The misnomer “secular humanism” was certainly not invented by the original European humanists in 14th century Italy. Its acknowledged father, Francesco Petrarca was a deacon of the Church and indeed most humanists were and remained pious believers. Secularism by itself is a neutral term distinguishing the sacred from the secular or temporal. Dante certainly made the distinction and places three Popes in hell for failing to make that distinction and confusing the sacred with the temporal. Indeed, Humanism by itself does not indicate an unfriendly stance toward religion.

The modern fallacy consists in placing secular as an adjective before humanist as if to imply that to be a humanist one needs to be a secularist inimical to religion which is definitely not the case. It is also not the case that all secularists (what the French and Italians call “laicitè” or “laicità”) are ipso facto atheists and agnostics unfriendly to religion. One of those secularists was Robert Shumann who is up for canonization by the Catholic Church, another was De Gaperi who was also a practicing Catholic. In other words, secularism and catholicity do not have to be mutually exclusive.

But the vitriolic language persists. Here is a quote from a famous avowed atheistic scientist, Richard Dawkins, from his book The God Delusion: “The God of the Old Testament is arguably the most unpleasant character in all fiction: jealous and proud of it; a petty, unjust, unforgiving control freak; a vindictive, bloodthirsty ethnic cleanser; a misogynistic, homophobic, racist, infanticidal, genocidal, filicidal, pestilential, megalomaniacal, sadomasochistic, capriciously malevolent bully.”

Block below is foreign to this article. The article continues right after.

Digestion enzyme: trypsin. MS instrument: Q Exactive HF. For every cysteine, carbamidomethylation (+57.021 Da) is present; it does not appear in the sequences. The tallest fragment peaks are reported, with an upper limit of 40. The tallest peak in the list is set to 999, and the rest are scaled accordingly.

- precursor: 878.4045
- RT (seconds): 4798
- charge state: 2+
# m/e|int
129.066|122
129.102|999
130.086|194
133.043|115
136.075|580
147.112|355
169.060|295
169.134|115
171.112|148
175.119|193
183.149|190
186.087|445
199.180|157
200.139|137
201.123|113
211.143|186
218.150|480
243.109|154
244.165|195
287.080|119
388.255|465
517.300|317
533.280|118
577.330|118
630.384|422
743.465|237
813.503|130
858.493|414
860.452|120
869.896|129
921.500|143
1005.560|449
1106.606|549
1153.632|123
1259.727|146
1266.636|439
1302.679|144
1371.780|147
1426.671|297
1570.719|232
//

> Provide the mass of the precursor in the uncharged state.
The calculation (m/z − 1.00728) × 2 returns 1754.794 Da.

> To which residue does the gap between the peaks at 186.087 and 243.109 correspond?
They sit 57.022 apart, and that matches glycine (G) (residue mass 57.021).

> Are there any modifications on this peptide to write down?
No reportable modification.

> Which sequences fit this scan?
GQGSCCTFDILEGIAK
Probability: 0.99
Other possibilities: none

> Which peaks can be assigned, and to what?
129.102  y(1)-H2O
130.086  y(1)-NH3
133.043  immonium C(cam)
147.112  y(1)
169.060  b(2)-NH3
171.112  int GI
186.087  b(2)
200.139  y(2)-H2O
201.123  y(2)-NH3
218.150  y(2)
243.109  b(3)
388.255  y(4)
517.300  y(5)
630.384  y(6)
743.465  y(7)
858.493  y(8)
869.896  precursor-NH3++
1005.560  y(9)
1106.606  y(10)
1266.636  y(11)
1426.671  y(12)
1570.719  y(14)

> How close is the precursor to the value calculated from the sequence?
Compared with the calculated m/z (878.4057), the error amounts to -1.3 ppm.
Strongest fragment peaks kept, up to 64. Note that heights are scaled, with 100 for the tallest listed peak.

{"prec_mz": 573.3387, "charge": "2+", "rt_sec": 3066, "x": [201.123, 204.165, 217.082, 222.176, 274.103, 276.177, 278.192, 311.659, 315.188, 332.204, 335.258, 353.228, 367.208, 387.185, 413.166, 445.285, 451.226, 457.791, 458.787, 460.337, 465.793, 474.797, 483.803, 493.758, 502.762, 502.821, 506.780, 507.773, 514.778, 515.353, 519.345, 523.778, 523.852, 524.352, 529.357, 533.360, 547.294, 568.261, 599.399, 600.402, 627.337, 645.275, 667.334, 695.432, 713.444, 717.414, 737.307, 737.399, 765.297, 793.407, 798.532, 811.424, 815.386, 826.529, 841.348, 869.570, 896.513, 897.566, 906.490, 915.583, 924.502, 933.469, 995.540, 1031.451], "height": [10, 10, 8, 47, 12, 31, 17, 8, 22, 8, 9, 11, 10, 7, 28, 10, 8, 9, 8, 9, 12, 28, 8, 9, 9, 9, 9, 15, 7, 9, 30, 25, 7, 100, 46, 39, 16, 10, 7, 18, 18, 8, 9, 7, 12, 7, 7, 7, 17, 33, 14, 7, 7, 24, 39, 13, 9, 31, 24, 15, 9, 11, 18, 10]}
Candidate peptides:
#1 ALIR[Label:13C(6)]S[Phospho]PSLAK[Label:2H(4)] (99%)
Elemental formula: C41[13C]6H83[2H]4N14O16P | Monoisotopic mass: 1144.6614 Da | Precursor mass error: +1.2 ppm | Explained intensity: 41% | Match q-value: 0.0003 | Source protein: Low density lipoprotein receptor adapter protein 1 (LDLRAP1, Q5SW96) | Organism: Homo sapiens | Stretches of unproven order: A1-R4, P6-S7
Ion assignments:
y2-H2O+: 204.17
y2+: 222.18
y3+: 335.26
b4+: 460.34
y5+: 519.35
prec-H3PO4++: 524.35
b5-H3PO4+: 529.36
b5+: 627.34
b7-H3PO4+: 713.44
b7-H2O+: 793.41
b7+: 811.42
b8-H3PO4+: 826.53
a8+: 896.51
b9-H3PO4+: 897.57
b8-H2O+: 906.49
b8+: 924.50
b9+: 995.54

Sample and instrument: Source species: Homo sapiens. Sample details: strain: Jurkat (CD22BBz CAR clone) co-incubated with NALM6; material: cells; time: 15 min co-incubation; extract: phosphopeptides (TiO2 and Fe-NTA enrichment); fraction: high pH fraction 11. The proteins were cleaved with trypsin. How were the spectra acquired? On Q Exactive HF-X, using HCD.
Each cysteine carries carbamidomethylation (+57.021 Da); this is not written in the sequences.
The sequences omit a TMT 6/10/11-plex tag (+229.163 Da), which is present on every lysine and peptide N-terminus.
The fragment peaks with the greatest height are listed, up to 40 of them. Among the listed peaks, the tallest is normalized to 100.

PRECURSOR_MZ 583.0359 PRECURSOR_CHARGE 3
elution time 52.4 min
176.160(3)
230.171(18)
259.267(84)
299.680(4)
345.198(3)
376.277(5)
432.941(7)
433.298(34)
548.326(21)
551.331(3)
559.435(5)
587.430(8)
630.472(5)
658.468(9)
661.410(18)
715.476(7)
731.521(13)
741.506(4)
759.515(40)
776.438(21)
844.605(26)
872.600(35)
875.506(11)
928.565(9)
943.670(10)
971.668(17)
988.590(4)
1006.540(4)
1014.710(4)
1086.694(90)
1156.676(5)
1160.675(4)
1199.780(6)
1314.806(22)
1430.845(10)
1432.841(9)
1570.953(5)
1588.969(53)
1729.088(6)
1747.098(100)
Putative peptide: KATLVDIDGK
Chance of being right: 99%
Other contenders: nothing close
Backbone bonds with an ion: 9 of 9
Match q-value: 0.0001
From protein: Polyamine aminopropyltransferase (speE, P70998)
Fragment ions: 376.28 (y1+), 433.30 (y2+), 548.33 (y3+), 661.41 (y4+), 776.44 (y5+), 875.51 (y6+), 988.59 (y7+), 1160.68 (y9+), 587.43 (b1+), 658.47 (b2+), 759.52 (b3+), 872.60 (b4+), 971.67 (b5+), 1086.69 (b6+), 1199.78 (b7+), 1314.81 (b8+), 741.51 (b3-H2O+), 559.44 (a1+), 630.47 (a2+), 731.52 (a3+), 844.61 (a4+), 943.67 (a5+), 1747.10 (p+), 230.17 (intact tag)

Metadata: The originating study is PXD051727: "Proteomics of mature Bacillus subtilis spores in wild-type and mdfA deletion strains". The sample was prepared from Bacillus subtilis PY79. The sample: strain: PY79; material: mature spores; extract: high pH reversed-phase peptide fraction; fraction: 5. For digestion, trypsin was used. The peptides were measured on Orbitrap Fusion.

One may object that the likes of Dawkins are mere aberrations and therefore arguments against them are merely ad hominem attacks, that one ends up fighting straw men and windmills, but to the contrary they are examples of a type of “enlightened” modern prototypes ready to fantasize a bully God while denying his existence, an apparent contradiction never fully explained, convinced that the sooner religion is liquidated, the better. They are willing and ready to throw the baby out with the bathwater and eliminate the use and the practice of religion because of its abuses.

Jurgen Habermas must have surely read Held’s influential essay. Habermas is very much involved in the debate on the EU identity and has even signed manifestos on the same with Umberto Eco, the late Derrida and other influential philosophers. In 2005 Habermas delivered a lecture on the occasion of the Holberg prize which then became an article in 2006. See “Religion in the public sphere” by J. Habermas, in European Journal of Philosophy 14: 1-25. The core of that essay is that “secular citizens in Europe must learn to live, the sooner the better, in a post-secular society and in so doing they will be following the example of religious citizens, who have already come to terms with the ethical expectations of democratic citizenship. So far secular citizens have not been expected to make a similar effort.”